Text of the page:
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Dayton Daily News

Antioch College to add 32 unit “cohousing” building on campus
Dayton Daily News
Antioch College plans to add a 32-unit housing building on campus — a move that is part of the college's efforts to re-envision the future of higher education, according to information released by the college on Tuesday. Plans for Antioch College ...

Cerco persone interessate a creare un piccolo cohousing di impronta artistica - Il Cambiamento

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Cerco persone interessate a creare un piccolo cohousing di impronta artistica
Il Cambiamento
Cerco persone interessate a creare un piccolo cohousing di impronta artistica, con soluzione abitativa ancora da trovare ed acquistare insieme. Attenzione: non si tratta di un eco-villaggio! Desidero trovare entusiasmo, vera energia positiva e ...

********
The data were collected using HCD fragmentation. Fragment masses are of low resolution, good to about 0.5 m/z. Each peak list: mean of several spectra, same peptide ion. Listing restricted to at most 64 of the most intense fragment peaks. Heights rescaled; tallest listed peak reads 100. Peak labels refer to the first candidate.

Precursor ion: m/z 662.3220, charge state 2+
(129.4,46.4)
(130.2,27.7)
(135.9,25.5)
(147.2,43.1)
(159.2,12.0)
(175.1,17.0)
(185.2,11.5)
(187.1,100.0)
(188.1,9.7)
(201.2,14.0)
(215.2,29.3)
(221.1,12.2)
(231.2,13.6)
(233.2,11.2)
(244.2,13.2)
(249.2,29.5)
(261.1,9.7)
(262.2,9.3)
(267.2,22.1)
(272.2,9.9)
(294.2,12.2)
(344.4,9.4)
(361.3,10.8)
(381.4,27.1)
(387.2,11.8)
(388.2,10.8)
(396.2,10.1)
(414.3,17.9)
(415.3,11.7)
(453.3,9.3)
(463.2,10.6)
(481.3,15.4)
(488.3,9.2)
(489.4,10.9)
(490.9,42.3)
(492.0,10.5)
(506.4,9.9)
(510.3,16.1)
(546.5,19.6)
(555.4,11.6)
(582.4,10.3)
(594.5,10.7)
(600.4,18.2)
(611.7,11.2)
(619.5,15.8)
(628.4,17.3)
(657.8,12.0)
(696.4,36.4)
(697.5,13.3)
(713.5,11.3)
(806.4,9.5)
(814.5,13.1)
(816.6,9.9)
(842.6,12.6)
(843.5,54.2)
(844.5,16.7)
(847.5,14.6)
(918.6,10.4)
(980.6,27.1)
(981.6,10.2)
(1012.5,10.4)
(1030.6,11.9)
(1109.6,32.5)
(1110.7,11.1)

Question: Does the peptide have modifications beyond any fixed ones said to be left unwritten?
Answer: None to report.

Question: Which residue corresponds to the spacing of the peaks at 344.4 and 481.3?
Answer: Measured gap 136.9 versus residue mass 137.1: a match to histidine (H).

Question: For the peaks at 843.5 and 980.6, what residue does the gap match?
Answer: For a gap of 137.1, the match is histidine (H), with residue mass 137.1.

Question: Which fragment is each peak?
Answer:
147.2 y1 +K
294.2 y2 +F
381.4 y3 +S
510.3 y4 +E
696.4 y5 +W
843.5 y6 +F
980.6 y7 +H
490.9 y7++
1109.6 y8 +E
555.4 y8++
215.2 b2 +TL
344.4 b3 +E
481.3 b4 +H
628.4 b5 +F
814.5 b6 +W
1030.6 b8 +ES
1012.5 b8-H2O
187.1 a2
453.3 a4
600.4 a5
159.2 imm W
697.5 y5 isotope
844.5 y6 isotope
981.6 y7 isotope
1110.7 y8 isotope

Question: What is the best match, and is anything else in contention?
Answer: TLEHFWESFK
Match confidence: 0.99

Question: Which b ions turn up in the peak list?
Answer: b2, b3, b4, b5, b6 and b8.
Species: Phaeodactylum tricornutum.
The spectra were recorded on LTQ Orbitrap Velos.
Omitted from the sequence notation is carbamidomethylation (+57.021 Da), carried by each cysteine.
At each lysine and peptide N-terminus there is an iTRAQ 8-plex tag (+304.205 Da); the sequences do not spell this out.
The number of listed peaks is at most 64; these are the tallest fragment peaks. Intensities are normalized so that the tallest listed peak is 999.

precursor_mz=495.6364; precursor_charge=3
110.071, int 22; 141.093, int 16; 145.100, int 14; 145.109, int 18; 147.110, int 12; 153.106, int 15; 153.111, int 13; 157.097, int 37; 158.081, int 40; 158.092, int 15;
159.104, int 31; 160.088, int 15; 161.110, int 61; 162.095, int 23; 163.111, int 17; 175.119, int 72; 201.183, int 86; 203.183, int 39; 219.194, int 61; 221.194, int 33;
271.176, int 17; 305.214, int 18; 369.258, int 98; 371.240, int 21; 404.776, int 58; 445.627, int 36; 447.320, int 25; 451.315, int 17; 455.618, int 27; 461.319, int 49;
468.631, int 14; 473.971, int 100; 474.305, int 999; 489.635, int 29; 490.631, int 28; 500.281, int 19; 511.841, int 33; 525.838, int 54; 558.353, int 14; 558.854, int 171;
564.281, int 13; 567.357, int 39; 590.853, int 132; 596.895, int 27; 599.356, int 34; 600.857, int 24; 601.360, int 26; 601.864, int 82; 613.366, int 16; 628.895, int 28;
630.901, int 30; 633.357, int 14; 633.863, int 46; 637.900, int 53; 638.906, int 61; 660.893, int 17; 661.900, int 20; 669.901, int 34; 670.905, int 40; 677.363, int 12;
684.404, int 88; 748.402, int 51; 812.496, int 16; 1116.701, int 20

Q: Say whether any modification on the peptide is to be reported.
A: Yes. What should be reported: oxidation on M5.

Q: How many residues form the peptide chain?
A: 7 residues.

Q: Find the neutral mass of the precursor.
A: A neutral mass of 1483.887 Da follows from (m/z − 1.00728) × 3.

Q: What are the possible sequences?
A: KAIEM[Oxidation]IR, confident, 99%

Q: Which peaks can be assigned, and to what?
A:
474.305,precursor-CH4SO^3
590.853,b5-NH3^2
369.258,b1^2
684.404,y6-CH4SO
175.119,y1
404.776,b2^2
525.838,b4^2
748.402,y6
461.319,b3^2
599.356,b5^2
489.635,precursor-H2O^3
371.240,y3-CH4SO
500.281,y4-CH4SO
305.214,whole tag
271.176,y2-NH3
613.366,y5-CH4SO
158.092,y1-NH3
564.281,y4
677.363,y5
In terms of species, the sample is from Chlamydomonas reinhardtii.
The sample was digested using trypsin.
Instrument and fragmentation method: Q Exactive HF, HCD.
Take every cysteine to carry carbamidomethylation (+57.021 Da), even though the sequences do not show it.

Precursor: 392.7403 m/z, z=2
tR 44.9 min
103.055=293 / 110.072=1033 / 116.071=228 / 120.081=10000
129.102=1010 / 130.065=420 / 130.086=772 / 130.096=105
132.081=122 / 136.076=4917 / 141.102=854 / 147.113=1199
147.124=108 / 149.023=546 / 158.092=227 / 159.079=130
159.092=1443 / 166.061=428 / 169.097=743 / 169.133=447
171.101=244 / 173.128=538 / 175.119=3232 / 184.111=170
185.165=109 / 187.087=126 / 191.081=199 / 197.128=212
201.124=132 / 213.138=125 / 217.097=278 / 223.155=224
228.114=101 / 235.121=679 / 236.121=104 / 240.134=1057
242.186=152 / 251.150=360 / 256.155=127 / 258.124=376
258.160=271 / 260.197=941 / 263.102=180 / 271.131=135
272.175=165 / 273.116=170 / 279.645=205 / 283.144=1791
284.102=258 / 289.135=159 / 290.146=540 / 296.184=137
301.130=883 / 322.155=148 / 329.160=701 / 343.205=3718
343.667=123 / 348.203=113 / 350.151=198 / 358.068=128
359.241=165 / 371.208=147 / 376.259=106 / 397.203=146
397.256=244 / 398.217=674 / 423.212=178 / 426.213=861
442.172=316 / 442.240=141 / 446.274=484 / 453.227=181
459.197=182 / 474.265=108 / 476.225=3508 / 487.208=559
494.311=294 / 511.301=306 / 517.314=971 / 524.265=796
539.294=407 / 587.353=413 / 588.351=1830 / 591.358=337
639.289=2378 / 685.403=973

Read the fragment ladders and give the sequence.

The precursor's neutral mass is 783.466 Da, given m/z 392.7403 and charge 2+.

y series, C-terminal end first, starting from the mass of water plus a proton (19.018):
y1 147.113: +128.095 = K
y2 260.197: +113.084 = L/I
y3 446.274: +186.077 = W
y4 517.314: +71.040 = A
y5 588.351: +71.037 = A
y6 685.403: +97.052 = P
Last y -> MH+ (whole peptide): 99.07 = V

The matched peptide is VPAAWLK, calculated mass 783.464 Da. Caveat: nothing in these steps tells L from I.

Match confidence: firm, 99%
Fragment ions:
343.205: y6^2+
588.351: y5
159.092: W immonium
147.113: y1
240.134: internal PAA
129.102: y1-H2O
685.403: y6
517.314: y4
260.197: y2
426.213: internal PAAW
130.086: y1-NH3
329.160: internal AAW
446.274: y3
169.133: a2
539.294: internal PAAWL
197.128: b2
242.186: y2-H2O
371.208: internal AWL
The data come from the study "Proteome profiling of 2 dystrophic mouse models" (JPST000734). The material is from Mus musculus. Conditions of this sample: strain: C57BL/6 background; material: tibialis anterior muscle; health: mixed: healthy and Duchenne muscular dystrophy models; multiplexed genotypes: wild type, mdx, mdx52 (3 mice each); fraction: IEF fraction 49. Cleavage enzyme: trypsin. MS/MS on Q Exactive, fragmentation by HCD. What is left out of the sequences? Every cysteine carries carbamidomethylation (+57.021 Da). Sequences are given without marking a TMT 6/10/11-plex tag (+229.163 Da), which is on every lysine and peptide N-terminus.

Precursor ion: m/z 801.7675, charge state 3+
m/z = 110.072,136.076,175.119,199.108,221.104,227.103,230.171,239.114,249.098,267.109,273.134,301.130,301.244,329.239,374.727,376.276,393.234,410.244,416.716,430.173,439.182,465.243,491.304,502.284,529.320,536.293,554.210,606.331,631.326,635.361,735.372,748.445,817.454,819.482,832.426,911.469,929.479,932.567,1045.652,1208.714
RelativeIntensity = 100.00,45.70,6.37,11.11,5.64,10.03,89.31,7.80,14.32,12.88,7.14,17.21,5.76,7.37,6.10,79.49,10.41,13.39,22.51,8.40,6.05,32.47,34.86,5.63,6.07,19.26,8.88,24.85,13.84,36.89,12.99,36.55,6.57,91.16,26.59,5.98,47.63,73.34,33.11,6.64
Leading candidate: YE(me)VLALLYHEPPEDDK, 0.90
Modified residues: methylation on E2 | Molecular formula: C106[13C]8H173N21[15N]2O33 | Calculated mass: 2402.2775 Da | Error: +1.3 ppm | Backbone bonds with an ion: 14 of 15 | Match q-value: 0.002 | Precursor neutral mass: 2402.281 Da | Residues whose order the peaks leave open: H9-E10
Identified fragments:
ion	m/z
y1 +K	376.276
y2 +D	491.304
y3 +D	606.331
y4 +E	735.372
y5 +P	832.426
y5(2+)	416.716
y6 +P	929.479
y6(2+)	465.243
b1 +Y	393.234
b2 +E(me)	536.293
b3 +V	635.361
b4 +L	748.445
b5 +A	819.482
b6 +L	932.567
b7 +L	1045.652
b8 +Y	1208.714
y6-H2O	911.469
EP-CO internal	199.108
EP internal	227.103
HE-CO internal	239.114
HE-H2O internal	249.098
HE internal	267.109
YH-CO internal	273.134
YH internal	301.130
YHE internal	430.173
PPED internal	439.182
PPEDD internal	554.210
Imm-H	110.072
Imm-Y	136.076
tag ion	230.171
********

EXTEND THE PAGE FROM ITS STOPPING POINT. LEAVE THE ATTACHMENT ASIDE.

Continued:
Cohousing solidale, da Milano a Cagliari case a prezzi accessibili per integrare chi non può permettersi un affitto - Il Fatto Quotidiano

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Il Fatto Quotidiano

Cohousing solidale, da Milano a Cagliari case a prezzi accessibili per integrare chi non può permettersi un affitto
Il Fatto Quotidiano
E' la prima palazzina dove si sperimenta il fenomeno del cohousing solidale nel capoluogo toscano. I destinatari del progetto sono single e famiglie con temporaneo disagio economico, ovvero quella fascia sociale “a povertà relativa”, che non ha i ...

Doe Snot and Other Fox Paws

Laird's Blog -